Yeshua tells about the shepherd who leaves behind his ninety-nine sheep to go and look for one lost sheep. When he finds it, “he joyfully hoists it onto his shoulders; and when he gets home, he calls his friends and neighbors together and says, ‘Come, celebrate with me, because I have found my lost sheep!’” Yeshua then compares this to how heaven rejoices when even one sinner is returned to his owner, God.
He doubles down on the lesson, speaking of a woman who has ten valuable coins of which she loses one, and then lights a lamp, sweeps the house and searches until she finds it. As with the shepherd, she gathers her friends to celebrate with her. Yeshua makes the application: “In the same way, I tell you, there is joy among God's angels when one sinner repents.”
Our Messiah’s point should not be forgotten, and it our second one for this drash: that in the end we are not talking simply about sheep or coins—we are talking about people, sinners returned to their rightful owner, God himself. Even as sinners, they bear his image, identifiably his.
One more lesson remains, based on a consideration of the impact of the first two. That is this: Are we responsible to see that sinners are returned to God, reunited with him, their owner? There can only be one answer, and that answer is, “Yes, we are responsible.”
The Apostle Paul strengthens this interpretation:
In the Torah of Moshe it is written, "You are not to put a muzzle on an ox when it is treading out the grain." If God is concerned about cattle, all the more does he say this for our sakes. Yes, it was written for us, meaning that he who plows and he who threshes should work expecting to get a share of the crop. (1 Cor 9:9–10, CJB)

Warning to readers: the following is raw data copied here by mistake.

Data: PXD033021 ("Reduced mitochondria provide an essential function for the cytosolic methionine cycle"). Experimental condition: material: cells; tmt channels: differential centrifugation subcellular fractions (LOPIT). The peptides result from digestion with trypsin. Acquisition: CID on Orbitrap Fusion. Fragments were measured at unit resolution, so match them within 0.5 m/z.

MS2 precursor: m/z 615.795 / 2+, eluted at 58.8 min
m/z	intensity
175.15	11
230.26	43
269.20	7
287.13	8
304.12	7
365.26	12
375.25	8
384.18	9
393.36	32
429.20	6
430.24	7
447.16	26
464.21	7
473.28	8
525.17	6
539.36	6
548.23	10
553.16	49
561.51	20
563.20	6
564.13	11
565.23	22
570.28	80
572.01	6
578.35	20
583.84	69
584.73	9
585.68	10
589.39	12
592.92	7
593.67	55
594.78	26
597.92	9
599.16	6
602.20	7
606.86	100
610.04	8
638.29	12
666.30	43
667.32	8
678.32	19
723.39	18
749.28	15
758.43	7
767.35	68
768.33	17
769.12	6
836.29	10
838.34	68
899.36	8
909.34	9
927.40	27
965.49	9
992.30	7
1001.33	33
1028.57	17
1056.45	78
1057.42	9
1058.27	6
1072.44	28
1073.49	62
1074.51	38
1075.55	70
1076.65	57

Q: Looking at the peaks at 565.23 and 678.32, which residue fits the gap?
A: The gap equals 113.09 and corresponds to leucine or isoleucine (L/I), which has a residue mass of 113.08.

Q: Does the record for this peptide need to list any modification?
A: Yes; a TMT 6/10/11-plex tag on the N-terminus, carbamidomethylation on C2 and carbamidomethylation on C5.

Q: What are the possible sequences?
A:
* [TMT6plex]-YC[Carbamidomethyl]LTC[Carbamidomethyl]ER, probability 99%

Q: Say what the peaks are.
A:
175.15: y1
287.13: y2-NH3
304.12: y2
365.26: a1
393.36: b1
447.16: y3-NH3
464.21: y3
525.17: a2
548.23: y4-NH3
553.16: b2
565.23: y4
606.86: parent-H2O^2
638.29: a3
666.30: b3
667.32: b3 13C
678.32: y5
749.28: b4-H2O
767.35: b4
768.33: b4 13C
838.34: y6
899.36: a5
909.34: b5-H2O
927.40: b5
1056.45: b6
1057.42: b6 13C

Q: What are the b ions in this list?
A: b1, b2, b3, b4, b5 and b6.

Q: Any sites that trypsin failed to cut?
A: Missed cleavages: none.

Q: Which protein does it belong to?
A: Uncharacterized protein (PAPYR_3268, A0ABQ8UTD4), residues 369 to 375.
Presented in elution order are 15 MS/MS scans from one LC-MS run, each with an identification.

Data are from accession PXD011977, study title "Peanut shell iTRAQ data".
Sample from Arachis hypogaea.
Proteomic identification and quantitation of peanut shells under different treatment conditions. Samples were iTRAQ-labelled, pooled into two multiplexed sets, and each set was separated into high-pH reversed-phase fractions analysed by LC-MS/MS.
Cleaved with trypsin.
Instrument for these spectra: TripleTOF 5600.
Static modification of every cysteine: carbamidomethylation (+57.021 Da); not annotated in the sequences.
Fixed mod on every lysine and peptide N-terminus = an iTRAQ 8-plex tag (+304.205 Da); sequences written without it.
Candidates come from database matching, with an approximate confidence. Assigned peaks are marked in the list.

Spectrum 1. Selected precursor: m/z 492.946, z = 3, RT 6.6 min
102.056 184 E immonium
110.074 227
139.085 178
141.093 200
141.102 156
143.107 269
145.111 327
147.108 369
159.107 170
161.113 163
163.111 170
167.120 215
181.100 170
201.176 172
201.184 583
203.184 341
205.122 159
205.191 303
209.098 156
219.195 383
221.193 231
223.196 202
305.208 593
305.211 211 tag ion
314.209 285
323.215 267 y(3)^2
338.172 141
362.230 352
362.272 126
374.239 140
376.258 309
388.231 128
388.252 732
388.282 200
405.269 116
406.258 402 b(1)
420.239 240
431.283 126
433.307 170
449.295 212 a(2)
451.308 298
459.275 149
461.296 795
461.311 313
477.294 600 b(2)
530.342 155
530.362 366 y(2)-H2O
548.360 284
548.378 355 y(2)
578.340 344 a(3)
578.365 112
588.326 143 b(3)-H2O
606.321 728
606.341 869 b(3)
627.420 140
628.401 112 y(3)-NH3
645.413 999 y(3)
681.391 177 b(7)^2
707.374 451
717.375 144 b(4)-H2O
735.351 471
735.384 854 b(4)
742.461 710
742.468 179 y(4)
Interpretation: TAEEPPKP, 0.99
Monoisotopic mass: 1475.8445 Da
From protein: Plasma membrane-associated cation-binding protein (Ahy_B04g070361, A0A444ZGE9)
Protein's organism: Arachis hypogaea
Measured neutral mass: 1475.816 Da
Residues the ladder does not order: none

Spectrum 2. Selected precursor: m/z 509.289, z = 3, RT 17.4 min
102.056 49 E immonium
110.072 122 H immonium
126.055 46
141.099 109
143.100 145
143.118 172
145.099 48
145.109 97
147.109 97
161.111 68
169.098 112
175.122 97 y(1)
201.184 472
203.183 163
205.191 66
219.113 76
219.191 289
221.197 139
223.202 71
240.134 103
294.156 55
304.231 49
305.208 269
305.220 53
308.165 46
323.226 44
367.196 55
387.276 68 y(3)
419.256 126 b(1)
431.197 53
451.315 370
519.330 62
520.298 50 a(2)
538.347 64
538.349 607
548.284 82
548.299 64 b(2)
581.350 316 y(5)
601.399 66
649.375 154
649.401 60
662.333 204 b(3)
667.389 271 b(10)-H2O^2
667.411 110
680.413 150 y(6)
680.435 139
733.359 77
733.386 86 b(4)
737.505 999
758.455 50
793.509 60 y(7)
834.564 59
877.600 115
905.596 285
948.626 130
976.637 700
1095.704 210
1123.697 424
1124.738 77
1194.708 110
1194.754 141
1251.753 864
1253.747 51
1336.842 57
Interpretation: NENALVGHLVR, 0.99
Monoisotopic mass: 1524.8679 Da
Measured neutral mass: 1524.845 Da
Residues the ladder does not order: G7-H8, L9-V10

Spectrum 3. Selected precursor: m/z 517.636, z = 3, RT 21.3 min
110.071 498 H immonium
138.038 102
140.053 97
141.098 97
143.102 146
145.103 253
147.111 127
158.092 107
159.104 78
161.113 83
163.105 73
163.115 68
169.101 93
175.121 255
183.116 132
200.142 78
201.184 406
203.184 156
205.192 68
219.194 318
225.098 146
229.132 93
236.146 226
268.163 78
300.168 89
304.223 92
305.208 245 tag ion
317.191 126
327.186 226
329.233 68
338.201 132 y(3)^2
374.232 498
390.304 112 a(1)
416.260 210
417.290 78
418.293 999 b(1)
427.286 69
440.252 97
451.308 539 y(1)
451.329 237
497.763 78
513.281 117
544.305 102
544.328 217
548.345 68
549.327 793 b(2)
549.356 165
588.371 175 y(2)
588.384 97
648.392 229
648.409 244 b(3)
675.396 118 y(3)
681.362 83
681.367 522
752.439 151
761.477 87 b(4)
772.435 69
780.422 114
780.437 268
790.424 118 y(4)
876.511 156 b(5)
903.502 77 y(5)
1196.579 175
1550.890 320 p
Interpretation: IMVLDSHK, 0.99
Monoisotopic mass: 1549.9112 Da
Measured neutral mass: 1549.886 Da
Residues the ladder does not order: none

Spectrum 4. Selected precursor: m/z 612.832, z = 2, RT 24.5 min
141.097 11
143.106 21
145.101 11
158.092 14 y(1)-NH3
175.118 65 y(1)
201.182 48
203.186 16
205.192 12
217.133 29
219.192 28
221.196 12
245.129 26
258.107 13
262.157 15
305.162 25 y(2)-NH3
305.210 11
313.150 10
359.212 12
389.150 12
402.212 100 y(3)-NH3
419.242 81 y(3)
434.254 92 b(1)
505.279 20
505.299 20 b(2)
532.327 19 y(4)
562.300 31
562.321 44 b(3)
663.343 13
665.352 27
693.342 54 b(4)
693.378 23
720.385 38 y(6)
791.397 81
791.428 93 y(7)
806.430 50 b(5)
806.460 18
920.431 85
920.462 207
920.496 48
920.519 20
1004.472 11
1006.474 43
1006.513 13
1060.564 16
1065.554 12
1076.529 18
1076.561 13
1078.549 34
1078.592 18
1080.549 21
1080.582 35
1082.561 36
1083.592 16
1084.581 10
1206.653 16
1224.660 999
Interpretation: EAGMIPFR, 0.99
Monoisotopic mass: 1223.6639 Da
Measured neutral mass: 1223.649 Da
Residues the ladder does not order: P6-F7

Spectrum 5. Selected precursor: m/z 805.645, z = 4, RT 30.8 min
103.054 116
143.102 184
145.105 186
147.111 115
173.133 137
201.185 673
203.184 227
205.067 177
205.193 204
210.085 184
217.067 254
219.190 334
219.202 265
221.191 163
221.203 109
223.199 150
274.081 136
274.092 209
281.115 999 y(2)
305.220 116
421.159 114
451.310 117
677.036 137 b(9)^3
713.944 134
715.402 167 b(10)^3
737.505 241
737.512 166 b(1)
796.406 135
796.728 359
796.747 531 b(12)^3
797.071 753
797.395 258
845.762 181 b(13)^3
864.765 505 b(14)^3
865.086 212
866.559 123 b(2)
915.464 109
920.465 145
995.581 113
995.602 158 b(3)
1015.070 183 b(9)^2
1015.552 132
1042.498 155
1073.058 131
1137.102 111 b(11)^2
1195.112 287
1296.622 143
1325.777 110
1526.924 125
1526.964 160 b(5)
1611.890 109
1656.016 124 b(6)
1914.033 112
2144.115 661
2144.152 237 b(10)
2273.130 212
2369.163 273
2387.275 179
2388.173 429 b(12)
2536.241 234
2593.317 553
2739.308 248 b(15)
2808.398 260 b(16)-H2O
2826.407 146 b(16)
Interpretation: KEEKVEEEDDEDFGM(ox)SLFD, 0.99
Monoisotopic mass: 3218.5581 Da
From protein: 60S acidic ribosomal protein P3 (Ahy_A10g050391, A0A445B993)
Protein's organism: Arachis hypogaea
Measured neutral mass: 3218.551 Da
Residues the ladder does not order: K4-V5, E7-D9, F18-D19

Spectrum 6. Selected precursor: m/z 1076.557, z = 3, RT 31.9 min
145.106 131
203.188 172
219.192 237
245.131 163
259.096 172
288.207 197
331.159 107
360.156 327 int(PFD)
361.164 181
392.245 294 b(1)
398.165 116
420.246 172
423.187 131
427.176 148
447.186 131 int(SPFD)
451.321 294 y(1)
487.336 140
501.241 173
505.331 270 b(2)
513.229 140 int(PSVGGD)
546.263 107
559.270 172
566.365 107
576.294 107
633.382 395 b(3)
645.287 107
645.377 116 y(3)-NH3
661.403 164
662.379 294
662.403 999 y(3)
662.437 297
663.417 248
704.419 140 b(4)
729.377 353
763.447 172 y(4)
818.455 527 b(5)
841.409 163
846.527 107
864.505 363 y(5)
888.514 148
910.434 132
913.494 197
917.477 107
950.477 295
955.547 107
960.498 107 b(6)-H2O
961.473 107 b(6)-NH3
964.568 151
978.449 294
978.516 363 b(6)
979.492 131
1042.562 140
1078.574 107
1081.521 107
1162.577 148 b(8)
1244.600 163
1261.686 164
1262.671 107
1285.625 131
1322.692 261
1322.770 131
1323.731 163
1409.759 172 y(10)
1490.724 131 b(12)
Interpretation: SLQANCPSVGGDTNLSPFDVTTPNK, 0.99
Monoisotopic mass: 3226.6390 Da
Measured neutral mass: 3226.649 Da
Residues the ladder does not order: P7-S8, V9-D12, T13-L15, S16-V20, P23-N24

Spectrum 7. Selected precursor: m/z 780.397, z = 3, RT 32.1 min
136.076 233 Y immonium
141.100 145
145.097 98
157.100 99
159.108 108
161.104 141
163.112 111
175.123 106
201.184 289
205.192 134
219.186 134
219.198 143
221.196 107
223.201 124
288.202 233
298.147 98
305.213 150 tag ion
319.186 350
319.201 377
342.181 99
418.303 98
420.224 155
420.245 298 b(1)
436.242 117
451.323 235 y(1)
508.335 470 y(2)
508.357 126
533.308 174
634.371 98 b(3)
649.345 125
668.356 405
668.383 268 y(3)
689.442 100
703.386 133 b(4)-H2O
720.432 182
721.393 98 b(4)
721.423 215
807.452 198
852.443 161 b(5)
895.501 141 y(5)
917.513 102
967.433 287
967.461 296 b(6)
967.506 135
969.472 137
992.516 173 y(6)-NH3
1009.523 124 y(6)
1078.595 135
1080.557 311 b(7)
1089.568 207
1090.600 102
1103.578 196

Paul is saying that the principle of not muzzling the ox, preventing him from eating while he does his work treading the grain, enshrines a principle for human welfare—that people should be paid for the work that they do.
And in terms of our lesson today we must make sure to make the same transfer: Is it with lost sheep and lost coins that God is concerned? Does he not speak here about our responsibility for people? Does he not certainly say this for our sakes? Yes he does.
A few verses later Paul speaks of his own attitude toward finding lost people: “For I can’t boast merely because I proclaim the Good News—this I do from inner compulsion: woe is me if I don’t proclaim the Good News!” (1 Cor 9:16).
So let’s bring this home. Do we, like Paul, have an inner compulsion about people who need to be returned to God their rightful owner? Do we feel “woe is me if I don’t do this”? Are we to permit ourselves to hide our eyes from truly seeing this lost property of our Lord and Master? Is it right for us to say to ourselves, “I don’t want to know about this—I don’t need this responsibility”?
Or are we called to do what we can to bring lost people back to God and particularly to do all that we can to take care of and return to him the lost sheep of the house of Israel?
The answer is clear, and the responsibility is ours.
Let’s us not be among the multitudes who prefer to hide their eyes. Let’s not be among the ranks of those who would rather not see and would rather not know.
If we care about the shepherd, the good shepherd, the weeping shepherd, let’s do all we can to take care of his wandering sheep wherever we find them, and to bring them back to him.
Or will we pretend we don’t see?